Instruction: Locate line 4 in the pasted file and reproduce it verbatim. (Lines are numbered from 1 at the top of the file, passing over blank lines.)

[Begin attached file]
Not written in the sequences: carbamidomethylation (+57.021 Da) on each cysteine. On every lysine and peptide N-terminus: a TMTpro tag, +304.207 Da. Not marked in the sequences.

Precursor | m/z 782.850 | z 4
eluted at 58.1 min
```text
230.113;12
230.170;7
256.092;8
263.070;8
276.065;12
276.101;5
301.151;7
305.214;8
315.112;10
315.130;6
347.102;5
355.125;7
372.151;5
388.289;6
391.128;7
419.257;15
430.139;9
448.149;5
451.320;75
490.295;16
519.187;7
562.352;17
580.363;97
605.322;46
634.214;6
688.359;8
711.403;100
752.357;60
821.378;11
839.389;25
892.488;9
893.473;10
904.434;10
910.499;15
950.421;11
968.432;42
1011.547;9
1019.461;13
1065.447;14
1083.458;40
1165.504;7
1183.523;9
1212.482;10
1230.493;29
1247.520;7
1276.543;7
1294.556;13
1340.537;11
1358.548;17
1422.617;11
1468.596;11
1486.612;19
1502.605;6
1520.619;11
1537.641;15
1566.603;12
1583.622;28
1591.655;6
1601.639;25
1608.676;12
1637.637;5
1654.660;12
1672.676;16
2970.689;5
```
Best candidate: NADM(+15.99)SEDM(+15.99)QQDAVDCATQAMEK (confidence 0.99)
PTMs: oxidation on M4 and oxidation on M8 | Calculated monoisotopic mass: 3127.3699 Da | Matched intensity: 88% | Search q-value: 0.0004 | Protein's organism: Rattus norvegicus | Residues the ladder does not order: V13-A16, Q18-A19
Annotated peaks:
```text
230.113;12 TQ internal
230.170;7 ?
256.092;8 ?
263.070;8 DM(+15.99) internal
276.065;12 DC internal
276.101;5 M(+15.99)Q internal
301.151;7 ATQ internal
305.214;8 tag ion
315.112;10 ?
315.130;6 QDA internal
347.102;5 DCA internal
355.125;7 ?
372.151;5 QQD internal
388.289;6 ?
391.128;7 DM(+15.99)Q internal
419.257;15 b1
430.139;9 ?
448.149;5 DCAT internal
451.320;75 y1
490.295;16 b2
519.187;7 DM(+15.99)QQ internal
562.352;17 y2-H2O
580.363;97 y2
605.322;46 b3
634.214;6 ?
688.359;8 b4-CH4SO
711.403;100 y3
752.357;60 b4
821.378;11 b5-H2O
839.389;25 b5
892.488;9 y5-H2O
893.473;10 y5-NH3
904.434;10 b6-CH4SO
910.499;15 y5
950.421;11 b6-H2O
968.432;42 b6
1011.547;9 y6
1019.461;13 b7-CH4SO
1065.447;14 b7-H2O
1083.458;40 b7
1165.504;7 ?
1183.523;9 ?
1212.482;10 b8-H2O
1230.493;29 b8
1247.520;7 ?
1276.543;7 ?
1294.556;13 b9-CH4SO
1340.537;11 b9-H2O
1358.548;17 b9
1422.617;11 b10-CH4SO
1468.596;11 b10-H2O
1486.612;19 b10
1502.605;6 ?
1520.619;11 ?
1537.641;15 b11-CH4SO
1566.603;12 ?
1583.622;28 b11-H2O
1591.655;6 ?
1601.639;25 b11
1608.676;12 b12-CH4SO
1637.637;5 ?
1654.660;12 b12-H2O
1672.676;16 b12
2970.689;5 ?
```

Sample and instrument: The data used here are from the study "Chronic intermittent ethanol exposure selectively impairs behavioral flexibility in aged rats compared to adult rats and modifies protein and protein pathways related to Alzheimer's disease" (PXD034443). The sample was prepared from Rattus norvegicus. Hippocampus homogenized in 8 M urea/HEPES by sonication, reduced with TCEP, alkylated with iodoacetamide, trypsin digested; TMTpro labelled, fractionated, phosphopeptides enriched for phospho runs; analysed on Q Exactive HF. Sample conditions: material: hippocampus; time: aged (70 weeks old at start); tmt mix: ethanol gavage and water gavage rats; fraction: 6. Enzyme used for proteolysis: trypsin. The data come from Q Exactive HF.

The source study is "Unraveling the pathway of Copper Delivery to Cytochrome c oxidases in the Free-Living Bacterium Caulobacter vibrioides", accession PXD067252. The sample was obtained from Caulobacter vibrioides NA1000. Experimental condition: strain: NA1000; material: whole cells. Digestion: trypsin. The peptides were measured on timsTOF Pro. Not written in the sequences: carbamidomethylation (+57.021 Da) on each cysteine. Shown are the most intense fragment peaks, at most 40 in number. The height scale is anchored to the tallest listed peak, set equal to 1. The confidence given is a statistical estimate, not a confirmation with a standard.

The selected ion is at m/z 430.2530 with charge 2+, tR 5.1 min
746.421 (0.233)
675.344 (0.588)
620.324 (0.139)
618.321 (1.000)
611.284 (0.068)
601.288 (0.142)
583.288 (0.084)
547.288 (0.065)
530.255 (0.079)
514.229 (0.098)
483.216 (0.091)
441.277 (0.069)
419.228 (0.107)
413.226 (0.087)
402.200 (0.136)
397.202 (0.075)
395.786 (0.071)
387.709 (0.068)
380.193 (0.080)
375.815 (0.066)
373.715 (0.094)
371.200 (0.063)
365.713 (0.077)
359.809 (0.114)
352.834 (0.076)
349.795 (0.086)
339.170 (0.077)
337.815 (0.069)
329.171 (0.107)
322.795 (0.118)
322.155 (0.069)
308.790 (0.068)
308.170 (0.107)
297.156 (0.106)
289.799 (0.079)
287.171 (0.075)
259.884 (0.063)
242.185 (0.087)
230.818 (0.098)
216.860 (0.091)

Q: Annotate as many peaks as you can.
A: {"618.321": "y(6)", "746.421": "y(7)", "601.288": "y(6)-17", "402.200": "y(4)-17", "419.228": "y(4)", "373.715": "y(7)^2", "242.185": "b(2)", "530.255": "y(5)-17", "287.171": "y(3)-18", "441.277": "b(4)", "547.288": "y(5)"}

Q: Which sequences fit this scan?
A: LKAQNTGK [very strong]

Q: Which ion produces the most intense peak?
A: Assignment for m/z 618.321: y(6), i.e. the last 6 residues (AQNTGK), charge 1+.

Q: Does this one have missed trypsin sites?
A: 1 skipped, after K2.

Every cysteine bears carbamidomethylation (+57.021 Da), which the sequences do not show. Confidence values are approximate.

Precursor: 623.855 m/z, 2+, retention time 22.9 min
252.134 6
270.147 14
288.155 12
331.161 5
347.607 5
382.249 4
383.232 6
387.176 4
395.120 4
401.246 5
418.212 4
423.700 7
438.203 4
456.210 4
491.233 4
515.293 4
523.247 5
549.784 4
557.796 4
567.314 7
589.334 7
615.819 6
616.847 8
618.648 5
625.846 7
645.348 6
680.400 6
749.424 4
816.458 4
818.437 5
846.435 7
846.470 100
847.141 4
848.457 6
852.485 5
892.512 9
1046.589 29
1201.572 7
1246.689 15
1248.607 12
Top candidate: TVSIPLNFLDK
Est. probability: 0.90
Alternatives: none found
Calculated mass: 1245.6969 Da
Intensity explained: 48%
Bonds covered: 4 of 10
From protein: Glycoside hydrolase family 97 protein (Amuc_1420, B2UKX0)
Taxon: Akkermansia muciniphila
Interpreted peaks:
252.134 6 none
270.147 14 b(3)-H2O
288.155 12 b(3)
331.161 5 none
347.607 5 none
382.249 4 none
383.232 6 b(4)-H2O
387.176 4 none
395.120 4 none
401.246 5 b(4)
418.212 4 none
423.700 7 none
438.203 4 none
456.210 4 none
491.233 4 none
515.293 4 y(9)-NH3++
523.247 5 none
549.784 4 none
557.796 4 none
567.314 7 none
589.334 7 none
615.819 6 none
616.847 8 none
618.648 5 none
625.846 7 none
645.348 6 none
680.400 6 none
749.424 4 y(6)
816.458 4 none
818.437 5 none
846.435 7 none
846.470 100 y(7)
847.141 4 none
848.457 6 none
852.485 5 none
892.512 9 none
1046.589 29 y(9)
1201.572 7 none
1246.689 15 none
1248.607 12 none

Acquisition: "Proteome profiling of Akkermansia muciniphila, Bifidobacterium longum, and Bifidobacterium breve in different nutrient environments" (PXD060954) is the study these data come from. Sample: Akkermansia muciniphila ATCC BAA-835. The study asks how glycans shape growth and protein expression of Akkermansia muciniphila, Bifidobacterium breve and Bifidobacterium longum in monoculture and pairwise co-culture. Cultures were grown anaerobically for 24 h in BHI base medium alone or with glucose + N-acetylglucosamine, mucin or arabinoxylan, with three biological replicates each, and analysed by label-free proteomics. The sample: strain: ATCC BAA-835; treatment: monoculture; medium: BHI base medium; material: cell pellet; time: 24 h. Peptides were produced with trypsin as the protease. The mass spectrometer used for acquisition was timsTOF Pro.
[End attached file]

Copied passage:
```text